What Is A Traumatic Stressor?

We all have stressors in our lives, whether it’s work, relationships, or money troubles. These stressors can be a hassle and leave you feeling stressed from time to time. Traumatic stressors are much more serious and can severely impact your mental and physical health. 

Have you considered clinical trials for Post-traumatic stress disorder (PTSD)?

We make it easy for you to participate in a clinical trial for Post-traumatic stress disorder (PTSD), and get access to the latest treatments not yet widely available - and be a part of finding a cure.

What is a traumatic stressor?

A traumatic stressor is a traumatic event or experience that seriously affects your mental health. A traumatic stressor is often physical trauma but can also be grief, emotional stress, or a terrifying event. Some specific examples of traumatic stressors include the following:

  • Combat exposure (e.g., war)

  • Life-threatening medical event

  • Domestic violence, including coercive control

  • Witnessing a violent event

  • Natural disaster

  • Car crash

  • Sexual assault

  • Physical attack (e.g., robbery)

  • Death of a loved one

  • Terrorism event 

How do people respond to traumatic stressors? 

Any of the above events would be terrifying for anyone to experience, but responses to them can vary from person to person. While some people may be able to deal with a traumatic stressor well, others have more severe symptoms as a response. Following trauma, there tend to be three types of responses.¹

Resistance response

In this scenario, you respond to trauma without any major issues. Resistance tends to be more common in trauma that does not involve sexual abuse. 

Natural recovery

Many people who experience a traumatic event will have post-traumatic stress disorder (PTSD) symptoms in the immediate aftermath. However, if you have a natural resistance, these symptoms will disappear without needing treatment. 


If the symptoms of natural resistance do not go away on their own, it’s likely that you may have developed PTSD. A PTSD response to trauma can have serious, negative results on your mental health, physical health, and ability to complete even day-to-day tasks. You will require treatment to improve, which could involve talking therapy and medication.

Responses to traumatic stressors can vary, but we’re not exactly sure why. Some factors can contribute to your risk of a trauma disorder, including the following:

  • Previous exposure to trauma, especially in childhood

  • High-risk job (e.g., emergency services, wartime journalist, or enlisted officer)

  • Alcohol/drug abuse or dependency

  • Previous mental health issues (e.g., depression or anxiety)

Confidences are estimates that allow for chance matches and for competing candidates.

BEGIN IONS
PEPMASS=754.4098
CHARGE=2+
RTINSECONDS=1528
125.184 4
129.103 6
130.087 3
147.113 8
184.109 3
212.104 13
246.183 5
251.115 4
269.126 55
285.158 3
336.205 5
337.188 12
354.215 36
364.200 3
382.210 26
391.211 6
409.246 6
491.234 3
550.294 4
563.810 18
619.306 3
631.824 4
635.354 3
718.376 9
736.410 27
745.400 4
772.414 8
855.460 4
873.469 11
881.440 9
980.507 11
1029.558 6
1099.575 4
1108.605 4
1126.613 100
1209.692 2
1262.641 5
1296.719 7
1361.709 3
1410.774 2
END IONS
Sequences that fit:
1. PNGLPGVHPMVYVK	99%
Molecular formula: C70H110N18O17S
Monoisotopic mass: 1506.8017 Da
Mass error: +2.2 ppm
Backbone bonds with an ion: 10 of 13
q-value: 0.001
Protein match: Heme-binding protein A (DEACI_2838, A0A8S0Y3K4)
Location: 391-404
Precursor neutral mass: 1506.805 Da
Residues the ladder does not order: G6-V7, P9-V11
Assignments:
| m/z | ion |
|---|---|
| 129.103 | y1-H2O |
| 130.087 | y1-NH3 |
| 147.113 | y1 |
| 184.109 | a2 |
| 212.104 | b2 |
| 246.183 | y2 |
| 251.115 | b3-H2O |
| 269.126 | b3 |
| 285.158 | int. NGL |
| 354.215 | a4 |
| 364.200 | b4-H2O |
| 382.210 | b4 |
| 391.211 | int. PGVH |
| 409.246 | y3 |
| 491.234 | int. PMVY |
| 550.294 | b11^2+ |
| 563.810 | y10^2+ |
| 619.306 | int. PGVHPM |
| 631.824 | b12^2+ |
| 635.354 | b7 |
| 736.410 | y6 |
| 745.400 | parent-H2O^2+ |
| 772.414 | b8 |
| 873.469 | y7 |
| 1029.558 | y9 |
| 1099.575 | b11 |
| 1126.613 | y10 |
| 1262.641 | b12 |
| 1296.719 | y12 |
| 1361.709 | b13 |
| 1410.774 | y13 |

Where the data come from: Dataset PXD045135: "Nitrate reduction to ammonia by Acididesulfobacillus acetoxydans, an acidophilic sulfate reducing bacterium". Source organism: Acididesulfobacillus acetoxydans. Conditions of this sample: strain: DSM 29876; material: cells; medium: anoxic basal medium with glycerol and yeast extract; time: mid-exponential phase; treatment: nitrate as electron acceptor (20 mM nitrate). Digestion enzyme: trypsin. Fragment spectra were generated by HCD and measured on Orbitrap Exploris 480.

• A family history of mental health issues

  • No support system to rely on after a traumatic event

Types of trauma disorders 

PTSD is not the only disorder that can arise from exposure to a traumatic event. The various types of trauma disorders include the following:


Post-traumatic stress disorder (PTSD) is associated with cognitive and functional impairment and involves symptoms lasting longer than one month. About 3% of the adult population has PTSD at any one time.² ³

Acute stress disorder

Acute stress disorder symptoms are similar to PTSD but begin almost immediately after a traumatic event and last up to one month.⁴

Adjustment disorders

Adjustment disorders are a response to stressful and traumatic stimuli. Symptoms include feeling sad, crying a lot, reduced appetite, and having trouble sleeping.⁵

These symptoms are similar to PTSD symptoms but on a different scale. Adjustment disorders can manifest as acute or chronic symptoms. 

Trauma can have a lasting effect on your body and mind, and different trauma disorders are possible in response. 

PTSD traumatic stressors 

PTSD is one of the most common disorders in response to trauma and likely the one you’re most familiar with. As with all trauma disorders, not everyone who experiences a PTSD traumatic stressor will develop PTSD. Nevertheless, these are some of the common traumatic stressors that can result in PTSD:

  • Combat exposure

  • Childhood physical abuse

  • Sexual assault

  • Physical assault

  • Accident

  • Threatening scenario (e.g., robbed at knifepoint) 

COVID-19 as a traumatic event 

The COVID-19 pandemic has undeniably been a stressful event for all of us, but you may not have realized that this public health emergency is also a traumatic stressor. 

Recent research into public mental health during the COVID-19 pandemic has found that adverse psychological symptoms increased, placing the public at a higher risk of developing PTSD. For example, one study found high death anxiety rose from 48.1% to 53.2% during the outbreak. The study also showed that rates of PTSD increased from 7% to 10.4%.⁶

COVID-19 does not fit into current PTSD models or diagnostic criteria. Still, research indicates it’s acting as a traumatic stressor. The nature of indirect trauma exposure and traumatic stress reactions suggest COVID-19 could lead to PTSD symptoms. 

This isn’t surprising when we consider isolation, plan cancellation, income disruption, and the fear of illness many experienced during the pandemic. 

Trauma and stress-related disorders in children 

Unfortunately, traumatic stressors can affect children. Typically, children bounce back from traumatic events well.

Certain severe stressors such as grief, injury, or sexual abuse can result in long-term symptoms and PTSD. Trauma disorder symptoms in children can include the following:⁷

  • Lack of positive emotions

  • Angry outbursts and irritability

  • Nightmares and problems sleeping

  • Avoidant behavior, especially of events or people connected to the trauma

  • Reliving the traumatic event repeatedly through thought or play

  • Extreme emotional reaction upon recalling the trauma